Becoming A CCL Liaison
This training page provides an overview of Citizens’ Climate Lobby’s Congressional Liaisons Program, what the responsibilities are for the role, how to get involved if you are interested, and how to find out if there is a liaison need in your Congressional district.
Volunteer Position Description for CCL’s Liaisons
Liaisons are a dedicated group of volunteers who work as the “liaison” between their member of Congress (MOC) and CCL. With support from CCL staff, liaisons work with like-minded people at the front lines of democracy. Current liaisons have reported that the relationships built with Congressional staffers, the unique opportunity to be empowered to make a difference in Congress, and the sense of community in a common purpose are the most valuable aspects of being a liaison. Liaisons are essential in strategizing how to move MOCs to the next level of taking action on climate change, and work together with highly motivated members of CCL to generate the political will necessary for a livable world.
Liaisons are essential to CCL’s success and, as dedicated volunteers who work closely with MOCs, liaisons are on the front lines of building political will for climate policies in Congress.
Possible areas of responsibility include:
Knowing your Member of Congress
- Conduct research on your MOC (including their Committees, policy priorities, biographical information, etc.)
- Review key events organized by your MOC, including town halls, hearings or briefings
- Track the preferred method of communication with the MOC’s office
Coordinating lobby meeting agendas and strategies
- Request meetings with the MOC’s office (both federal and district level meetings)
- Act as main point of contact for periodic communications with the office
- Develop lobby meeting agendas and determine the primary and/or supporting asks to be made during lobby meetings
- Coordinate with the lobby team to assign meeting roles (meeting lead, notetaker, appreciator, time monitor, asker, deliverer)
- Use the automated log to record the your appointment setting progress (each liaison will receive a unique log link for CCL’s national lobby events)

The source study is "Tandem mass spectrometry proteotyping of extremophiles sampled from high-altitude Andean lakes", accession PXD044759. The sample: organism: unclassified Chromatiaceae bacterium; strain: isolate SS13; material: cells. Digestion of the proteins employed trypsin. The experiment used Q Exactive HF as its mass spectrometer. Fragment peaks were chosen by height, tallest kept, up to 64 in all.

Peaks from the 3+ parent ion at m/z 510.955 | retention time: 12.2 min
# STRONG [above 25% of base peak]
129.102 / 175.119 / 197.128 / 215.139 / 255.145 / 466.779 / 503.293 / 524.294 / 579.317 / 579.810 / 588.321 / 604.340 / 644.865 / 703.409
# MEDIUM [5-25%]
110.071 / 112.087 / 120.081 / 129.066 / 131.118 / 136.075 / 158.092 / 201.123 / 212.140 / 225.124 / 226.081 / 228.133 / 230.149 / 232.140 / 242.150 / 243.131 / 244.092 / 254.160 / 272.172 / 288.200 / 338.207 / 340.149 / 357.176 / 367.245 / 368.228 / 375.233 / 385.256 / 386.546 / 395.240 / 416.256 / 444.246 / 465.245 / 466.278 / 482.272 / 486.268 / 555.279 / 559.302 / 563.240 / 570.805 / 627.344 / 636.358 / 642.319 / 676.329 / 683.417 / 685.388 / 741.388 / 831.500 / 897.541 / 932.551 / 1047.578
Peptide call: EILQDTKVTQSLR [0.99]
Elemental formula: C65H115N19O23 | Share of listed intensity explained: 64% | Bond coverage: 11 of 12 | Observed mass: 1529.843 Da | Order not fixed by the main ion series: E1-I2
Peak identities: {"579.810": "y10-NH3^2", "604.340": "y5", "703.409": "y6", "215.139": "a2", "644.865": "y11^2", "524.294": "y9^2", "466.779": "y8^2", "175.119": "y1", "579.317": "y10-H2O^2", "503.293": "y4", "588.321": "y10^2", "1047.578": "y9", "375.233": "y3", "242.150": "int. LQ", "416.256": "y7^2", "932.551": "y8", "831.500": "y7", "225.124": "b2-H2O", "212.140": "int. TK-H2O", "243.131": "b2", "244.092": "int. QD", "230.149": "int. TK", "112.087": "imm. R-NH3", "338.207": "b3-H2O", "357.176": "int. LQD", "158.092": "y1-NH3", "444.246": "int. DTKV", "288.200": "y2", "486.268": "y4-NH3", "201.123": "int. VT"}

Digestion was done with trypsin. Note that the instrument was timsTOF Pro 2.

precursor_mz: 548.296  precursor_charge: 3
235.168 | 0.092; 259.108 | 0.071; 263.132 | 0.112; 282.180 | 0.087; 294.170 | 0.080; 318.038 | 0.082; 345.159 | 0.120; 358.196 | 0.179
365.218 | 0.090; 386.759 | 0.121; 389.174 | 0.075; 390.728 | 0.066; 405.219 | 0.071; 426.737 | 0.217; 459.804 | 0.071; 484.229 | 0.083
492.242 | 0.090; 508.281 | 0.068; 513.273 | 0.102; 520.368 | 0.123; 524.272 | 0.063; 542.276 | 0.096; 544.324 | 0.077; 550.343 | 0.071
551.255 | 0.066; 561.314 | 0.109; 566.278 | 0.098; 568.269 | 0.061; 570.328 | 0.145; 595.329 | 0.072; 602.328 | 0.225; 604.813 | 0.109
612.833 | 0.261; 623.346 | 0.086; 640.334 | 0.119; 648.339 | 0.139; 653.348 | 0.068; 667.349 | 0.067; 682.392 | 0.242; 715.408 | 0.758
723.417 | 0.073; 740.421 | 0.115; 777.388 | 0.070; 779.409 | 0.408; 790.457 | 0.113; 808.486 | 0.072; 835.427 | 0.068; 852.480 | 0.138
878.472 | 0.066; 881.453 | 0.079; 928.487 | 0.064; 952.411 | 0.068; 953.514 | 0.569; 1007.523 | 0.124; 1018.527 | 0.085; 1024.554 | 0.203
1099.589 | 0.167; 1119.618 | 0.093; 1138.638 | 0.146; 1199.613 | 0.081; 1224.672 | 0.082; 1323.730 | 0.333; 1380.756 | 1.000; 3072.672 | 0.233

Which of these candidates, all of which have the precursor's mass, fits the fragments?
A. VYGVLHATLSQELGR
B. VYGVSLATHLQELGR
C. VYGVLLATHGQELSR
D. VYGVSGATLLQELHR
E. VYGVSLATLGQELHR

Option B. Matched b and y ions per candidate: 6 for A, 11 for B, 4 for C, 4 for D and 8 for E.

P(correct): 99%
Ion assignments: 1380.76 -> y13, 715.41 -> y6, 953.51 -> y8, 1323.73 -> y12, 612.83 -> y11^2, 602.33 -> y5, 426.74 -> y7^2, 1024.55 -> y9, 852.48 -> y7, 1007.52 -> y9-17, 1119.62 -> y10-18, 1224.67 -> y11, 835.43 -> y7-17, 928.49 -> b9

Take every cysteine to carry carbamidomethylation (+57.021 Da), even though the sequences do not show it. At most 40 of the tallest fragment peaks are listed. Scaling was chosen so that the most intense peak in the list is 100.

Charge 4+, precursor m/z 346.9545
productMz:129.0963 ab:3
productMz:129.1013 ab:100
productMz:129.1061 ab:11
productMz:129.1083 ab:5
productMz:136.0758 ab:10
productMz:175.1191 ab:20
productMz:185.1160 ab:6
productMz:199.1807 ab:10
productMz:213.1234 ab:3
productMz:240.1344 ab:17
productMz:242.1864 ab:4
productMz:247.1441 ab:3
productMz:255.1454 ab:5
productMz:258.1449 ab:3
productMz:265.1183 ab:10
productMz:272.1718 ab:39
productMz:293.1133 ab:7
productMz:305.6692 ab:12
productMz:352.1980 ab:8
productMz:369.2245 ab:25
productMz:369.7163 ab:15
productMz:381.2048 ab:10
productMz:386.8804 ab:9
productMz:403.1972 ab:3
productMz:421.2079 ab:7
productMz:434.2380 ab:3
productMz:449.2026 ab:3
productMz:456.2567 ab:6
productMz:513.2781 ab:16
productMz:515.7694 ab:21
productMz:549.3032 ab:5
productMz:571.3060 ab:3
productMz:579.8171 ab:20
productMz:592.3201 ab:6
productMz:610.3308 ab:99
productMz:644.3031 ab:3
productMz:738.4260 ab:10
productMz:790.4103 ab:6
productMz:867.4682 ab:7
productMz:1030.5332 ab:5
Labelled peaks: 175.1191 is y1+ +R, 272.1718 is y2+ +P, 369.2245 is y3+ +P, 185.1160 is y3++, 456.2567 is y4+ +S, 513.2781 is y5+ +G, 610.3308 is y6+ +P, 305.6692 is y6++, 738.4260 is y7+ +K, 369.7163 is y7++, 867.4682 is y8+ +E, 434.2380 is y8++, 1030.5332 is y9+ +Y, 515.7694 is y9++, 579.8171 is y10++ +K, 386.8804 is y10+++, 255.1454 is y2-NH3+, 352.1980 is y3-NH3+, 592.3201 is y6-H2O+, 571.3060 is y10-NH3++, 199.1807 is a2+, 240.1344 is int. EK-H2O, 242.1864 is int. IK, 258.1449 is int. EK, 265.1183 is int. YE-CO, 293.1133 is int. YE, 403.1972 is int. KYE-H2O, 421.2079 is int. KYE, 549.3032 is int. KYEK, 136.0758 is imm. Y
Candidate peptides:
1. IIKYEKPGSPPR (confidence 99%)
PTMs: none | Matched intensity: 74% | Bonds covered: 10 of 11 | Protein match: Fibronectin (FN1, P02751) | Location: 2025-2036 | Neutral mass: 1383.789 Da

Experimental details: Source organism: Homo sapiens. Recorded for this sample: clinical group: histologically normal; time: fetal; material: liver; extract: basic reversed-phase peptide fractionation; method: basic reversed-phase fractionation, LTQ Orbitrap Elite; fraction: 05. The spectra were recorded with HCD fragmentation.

- Coordinate with the notetaker from lobby meetings to ensure the minutes get submitted via the Action Tracker
* Remember, you can facilitate responsibilities taken by other members in your CCL chapter! We think it unlikely one person can do all of these.
What are the goals and purposes of the role?
A CCL Liaison is someone who is the representative for CCL when the local CCL chapter contacts a Congressional staffer. Since there are 535 MOCs, CCL’s goal is to have a personal liaison for each of those offices and their staff.
CCL liaisons build ongoing relationships with their MOCs and their staff by maintaining regular personal contact and by coordinating the group’s meetings and communication with that office. This can include updating the office with timely resources related to climate change, planning meeting agendas, or even inviting the staff to a local event.
Having one consistent point of contact with the office of each MOC makes our process of communicating about climate change and our solution organized and much more effective.
The liaison is the representative for the CCL chapter. The liaison has the goal of building a trusting relationship, moving that MOC toward supporting the Energy Innovation and Carbon Dividend Act and suggested carbon pricing policies and encouraging the member to reach out to other members of Congress to have conversations about the bill.
The liaison role is essential to furthering progress toward CCL’s mission and building political will for carbon pricing within Congress. Liaisons work with like-minded individuals within their chapters to plan how to build relationships with their MOC’s offices. As the point of contact with the office, Liaisons pull on the Lobbying Congress lever of political will and routinely practice leadership skills including listening, relationship building, and lifelong learning.
The liaison position requires good knowledge of CCL’s goals and culture, good people skills and an extended time commitment because it involves building a relationship with one’s congressional office. When there is only one group working in a congressional district, the group should find a volunteer for the liaison role in consultation with their state or regional coordinator, CCL’s Liaison Coordinator, Kesten Bozinovic, or CCL’s Director of Congressional Liaisons, Amy Bennett. When there is more than one group in a district, then those groups should work together. Liaisons to Senators are chosen with input from other leaders in the state. Contact your State Coordinator to learn more.
CCL Liaison ABC’s
There are three important commitments that all CCL Liaisons are responsible for, known as the Liaison ABC’s. They include:
A. Appointment setting and lobby meeting agenda planning (usually quarterly)
- For June and November D.C. lobby day appointment requests - Liaisons use our automated log to record the appointment setting progress so that we can coordinate all meetings.
B. Build a trusting relationship with your member
- As the primary liaison, you will be the main point of contact for periodic communications with the office. Carefully drafted touches that are timely will build the relationship. "Keep the lines of communications open with your key contact in the MOC office. Before sending emails, consider what will be of value to the MOC or staff, with quality of the touch being of top importance rather than quantity. Know your member, so you can send useful, welcome yet brief emails to help you become the trusted messenger for your MOC’s office.
C. Collaboration, Confidentiality and Communications